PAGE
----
But 35 years later, I ask, what does it matter about handwriting anyway. It really is a legitimate question. Hear I have tapped out around 800 words to this point all perfectly legible. Able to be consumed on a myriad of devices, Desktop computers, Laptops, Tablets, Phones, e-readers, or indeed printed on paper.
My issue with writing, was in reflection perhaps, a function of Dysgraphia. I’m not in a position to declare this with absolute confidence, but it seems to ring true for me. It has only been as I have written on electronic devices that I have discovered something of some natural skill with writing.
I am told reasonably regularly now that I am a gifted or talented writer. If those of you who have expressed this to me could see the broken little boy back in sixth grade and understand just how much those comments mean to me, you would perhaps see the lift in my spirit and confidence you have provided. I am ever so thankful for this.
But back tot he point.
I believed I was a hopeless writer. I believed this because I was so incredibly focussed in the seemingly impossible task of making legible marks on the paper in front of me that there was never a moment to even allow my mind to construct and develop sentences, paragraphs, stanzas and verses that could convert meaningful expression to the workings of my mind.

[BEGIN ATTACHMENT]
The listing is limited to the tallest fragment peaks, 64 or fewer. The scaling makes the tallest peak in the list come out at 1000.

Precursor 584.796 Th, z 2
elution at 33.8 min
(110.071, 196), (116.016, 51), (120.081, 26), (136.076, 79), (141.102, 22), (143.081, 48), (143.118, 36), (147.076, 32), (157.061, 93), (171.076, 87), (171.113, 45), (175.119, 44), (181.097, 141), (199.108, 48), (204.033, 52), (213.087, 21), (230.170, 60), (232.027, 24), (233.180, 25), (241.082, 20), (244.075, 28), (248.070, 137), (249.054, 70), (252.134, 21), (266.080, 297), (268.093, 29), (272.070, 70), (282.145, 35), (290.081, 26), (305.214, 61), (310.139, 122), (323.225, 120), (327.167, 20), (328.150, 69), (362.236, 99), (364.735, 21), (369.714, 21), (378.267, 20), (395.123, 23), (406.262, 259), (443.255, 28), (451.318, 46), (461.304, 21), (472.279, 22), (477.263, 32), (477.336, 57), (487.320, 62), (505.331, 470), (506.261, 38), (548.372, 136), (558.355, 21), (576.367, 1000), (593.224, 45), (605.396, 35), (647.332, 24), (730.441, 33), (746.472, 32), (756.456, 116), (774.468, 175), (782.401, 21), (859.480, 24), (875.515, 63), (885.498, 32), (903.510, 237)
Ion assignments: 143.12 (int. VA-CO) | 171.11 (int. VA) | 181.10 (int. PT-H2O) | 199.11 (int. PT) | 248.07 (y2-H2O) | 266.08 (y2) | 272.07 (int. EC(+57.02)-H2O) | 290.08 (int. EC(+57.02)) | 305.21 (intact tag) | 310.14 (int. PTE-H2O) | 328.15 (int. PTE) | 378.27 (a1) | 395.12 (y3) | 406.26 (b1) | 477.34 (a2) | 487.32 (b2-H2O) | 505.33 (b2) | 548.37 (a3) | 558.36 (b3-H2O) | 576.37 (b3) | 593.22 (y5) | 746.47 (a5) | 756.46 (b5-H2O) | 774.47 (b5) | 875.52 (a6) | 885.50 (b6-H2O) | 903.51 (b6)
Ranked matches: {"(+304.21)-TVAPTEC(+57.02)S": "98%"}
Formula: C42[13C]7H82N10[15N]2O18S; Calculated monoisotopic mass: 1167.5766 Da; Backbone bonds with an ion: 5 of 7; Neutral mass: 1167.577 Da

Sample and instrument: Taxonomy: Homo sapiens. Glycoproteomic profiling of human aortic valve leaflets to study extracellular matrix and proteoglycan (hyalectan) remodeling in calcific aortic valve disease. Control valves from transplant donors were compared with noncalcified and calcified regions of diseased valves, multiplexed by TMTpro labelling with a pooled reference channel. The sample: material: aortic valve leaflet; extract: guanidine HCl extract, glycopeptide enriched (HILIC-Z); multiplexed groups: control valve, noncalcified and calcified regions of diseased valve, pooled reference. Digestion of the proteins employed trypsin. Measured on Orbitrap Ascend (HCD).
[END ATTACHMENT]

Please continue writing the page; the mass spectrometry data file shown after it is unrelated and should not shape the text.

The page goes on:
Over the years I have made many efforts to transform my handwriting to no avail. I have worked on correcting my pencil grip – fruitlessly. I have purchased and completed handwriting exercises in the hope that practice and repetition would win the day. It did not. I have adjusted the size from big, to smaller, to tiny in an attempt to improve legibility – again fruitlessly.
Over the last year, I have discovered that my issue, my failure to ever submit a passable piece of creative writing in my school career was due to the function of putting the marks on the page, rather than my writing ability. It has been somewhat of an epiphany for me. In reflection I have realised there was a bunch of things working against me:
- Fine Motor Skills – I just didn’t have good enough skills to make legible writing.
- Pencil Grip – Holding the pen with the correct grip was extremely uncomfortable, even painful and when doing I found it physically impossible to form the letters. Holding it in my unique unorthodox grip enabled me to at least form the letters even if virtually illegible.